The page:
Michael laughed.

“Maybe I am. Wouldn’t that be something. I’ve been back for a few weeks now. Would’ve come to see you earlier, but things have been real busy lately, what with this mountain business and all. Been selling these commemorative coins I make out of pennies, and you know? I think I’ve used up about every penny in the country.”

He helped himself to a beer in the fridge.

“Still can’t believe it, myself. Who could’ve ever imagined old Clarence would up and leave its children like that?”

Back when they were young, their mom liked to tell them a story about the town of Clarence and the mountain at its center. They’d heard it so many times either could recite the whole thing by heart, but they always listened anyway because they liked the way she told it.

“Once, a long time ago, longer than you can even imagine, all there was were the mountains and the earth and the sky. Our mountain, Mount Clarence, used to not have a name at all because nothing does, not really. That’s the natural state of things. But when the mountain looked around, it couldn’t help feeling a bit lonely. The sky had clouds; the earth, grass; other mountains had goats or crows or trees. But our mountain? Our mountain had nothing. So, one day they begged the sky, “Please, hit me. Hit me with that fearful lightning you use to hit the earth when you fight.” The sky felt sorry and obliged, striking it. The mountain’s body splintered and cracked—you ever notice the way the peak ain’t quite straight?—and ten thousand rocks and ten thousand pebbles broke from its body and tumbled out, and over ten thousand years it shaped those rocks until they looked just like we do now. Then it breathed a little of its life into each and every one. After that, it wasn’t lonely no more, and before you knew it, Mount Clarence had a name all its own.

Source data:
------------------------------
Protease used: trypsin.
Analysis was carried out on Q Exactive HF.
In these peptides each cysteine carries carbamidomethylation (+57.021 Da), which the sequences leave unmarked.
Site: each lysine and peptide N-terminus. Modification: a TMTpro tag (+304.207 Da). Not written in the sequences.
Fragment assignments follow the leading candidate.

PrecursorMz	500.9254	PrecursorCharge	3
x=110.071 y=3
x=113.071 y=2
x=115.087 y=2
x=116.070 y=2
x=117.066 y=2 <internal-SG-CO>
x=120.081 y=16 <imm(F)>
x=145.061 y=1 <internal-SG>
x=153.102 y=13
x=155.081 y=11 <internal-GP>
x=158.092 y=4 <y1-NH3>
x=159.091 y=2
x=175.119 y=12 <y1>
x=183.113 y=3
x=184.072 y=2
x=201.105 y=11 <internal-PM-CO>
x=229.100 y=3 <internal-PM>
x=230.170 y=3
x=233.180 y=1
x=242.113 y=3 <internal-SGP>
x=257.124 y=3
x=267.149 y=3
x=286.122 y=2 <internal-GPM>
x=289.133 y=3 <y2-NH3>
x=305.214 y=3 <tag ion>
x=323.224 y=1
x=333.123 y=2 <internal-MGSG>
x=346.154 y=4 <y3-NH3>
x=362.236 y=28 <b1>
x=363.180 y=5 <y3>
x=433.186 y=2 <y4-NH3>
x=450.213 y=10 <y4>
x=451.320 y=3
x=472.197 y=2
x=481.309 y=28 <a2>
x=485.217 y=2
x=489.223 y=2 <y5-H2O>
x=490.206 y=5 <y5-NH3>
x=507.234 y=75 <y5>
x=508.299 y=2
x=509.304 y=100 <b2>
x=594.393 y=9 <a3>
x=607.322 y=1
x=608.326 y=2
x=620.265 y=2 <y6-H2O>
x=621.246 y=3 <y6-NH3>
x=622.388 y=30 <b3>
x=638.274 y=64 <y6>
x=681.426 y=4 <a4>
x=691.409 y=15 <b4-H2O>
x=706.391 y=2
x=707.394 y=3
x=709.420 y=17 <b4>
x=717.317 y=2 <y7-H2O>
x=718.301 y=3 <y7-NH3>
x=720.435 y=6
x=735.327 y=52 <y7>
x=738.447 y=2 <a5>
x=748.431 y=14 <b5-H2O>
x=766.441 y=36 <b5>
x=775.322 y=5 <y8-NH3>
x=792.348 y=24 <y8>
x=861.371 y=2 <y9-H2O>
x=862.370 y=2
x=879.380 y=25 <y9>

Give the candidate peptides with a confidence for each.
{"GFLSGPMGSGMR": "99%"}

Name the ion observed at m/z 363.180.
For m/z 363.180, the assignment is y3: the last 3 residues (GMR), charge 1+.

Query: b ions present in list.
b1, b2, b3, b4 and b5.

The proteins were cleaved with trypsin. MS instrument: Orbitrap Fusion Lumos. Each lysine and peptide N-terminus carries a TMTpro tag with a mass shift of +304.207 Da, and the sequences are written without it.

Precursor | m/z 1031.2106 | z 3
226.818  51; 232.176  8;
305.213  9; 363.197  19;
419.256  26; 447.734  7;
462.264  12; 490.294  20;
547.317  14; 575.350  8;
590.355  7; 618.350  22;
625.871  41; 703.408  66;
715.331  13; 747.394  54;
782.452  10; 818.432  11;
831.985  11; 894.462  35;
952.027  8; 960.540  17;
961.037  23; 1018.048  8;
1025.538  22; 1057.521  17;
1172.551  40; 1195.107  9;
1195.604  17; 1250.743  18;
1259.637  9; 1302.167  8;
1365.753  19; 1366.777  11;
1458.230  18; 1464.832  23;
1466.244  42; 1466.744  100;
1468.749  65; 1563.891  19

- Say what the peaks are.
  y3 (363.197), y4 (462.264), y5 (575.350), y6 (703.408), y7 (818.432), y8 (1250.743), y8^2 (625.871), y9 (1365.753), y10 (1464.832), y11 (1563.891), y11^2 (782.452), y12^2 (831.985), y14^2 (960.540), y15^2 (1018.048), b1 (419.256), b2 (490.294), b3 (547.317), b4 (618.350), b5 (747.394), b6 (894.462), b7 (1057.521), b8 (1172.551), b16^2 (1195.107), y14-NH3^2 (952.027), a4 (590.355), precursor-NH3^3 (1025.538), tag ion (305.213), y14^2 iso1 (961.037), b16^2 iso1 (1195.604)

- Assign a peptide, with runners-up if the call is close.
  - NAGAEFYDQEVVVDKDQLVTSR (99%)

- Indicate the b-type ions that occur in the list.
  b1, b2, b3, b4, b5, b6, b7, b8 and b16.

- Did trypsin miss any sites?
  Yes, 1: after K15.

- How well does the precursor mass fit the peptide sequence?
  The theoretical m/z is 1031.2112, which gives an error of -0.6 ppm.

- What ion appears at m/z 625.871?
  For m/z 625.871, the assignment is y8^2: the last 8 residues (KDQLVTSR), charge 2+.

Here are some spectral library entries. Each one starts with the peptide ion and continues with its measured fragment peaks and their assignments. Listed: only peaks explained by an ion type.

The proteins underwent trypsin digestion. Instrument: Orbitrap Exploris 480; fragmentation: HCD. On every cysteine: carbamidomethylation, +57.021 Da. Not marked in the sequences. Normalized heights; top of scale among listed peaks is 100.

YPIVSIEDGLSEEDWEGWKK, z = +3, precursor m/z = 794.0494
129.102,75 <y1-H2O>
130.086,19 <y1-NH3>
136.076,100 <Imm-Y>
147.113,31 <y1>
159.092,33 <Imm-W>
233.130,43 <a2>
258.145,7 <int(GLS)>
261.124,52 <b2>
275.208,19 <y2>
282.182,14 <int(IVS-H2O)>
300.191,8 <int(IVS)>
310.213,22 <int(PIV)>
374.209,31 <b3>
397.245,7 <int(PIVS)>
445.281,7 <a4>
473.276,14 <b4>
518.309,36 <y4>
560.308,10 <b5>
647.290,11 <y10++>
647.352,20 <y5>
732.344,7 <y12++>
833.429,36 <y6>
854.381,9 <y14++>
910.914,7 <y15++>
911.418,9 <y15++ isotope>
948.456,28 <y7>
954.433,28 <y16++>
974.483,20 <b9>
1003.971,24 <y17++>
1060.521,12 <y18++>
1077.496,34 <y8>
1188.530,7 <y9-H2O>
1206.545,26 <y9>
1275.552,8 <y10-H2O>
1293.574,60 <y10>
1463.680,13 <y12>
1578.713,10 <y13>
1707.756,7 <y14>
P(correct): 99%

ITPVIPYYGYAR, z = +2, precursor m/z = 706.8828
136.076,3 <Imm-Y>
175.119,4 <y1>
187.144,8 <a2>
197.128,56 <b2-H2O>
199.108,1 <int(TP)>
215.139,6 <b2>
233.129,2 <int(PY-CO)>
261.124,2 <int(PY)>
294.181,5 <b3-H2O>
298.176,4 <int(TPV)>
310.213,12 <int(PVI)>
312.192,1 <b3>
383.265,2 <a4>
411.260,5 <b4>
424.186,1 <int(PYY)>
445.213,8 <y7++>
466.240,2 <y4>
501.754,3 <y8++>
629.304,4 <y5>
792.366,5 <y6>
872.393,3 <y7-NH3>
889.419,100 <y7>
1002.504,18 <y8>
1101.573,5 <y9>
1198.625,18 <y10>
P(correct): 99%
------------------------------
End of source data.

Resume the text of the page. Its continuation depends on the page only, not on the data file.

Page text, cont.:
“That’s why Clarence folk are so tough,” their mom always said. Then, with a laugh, “And so stubborn. We all got rocks for brains.”

After dinner, Michael let the can of beer he’d been drinking clink down to the table. It was his fourth for the night.

“Listen. I heard about you. Heard you’re special. Always knew you were, of course—don’t need nobody to tell me something as obvious as that—but you got to do something about it, man. You’re the best this family has ever had. Why keep letting that go to waste?”

He got up and looked out the window, one arm raised to rest on its frame. Tyler used to have a great view of the mountain from his apartment; it ate up the whole sky. Now there was only the horizon and a hole.

“We’re stronger than the mountain now, Ty. Have been for quite a while. We don’t need it no more.” His body stood like a giant obscured by moonlight. “So come on, make something with your talents. Work with me. Show Clarence what its children can do.”

How could Tyler say no?

The job Michael lined-up was simple: Tyler would give people the gas they need.
From sunup to sundown, he cut himself open and filled up empty tanks with his blood. Thanks to all the tourists, there was no end of stranded fools on the side of deserted streets. He’d drive on up to them, make a nice cut with his favorite pocketknife, and stuff a cheap plastic tube in. It hurt, and his arms got all bruised and scarred, but he liked the work fine. Michael handled all the really hard stuff—the phone calls and connections—and it wasn’t long before nearly all of Clarence knew about him and his gift. They started to be able to afford real equipment, and food they’d never dreamed of, and Michael started wearing nice new suits. Eventually people stopped calling him Tyler and called him Gasman instead.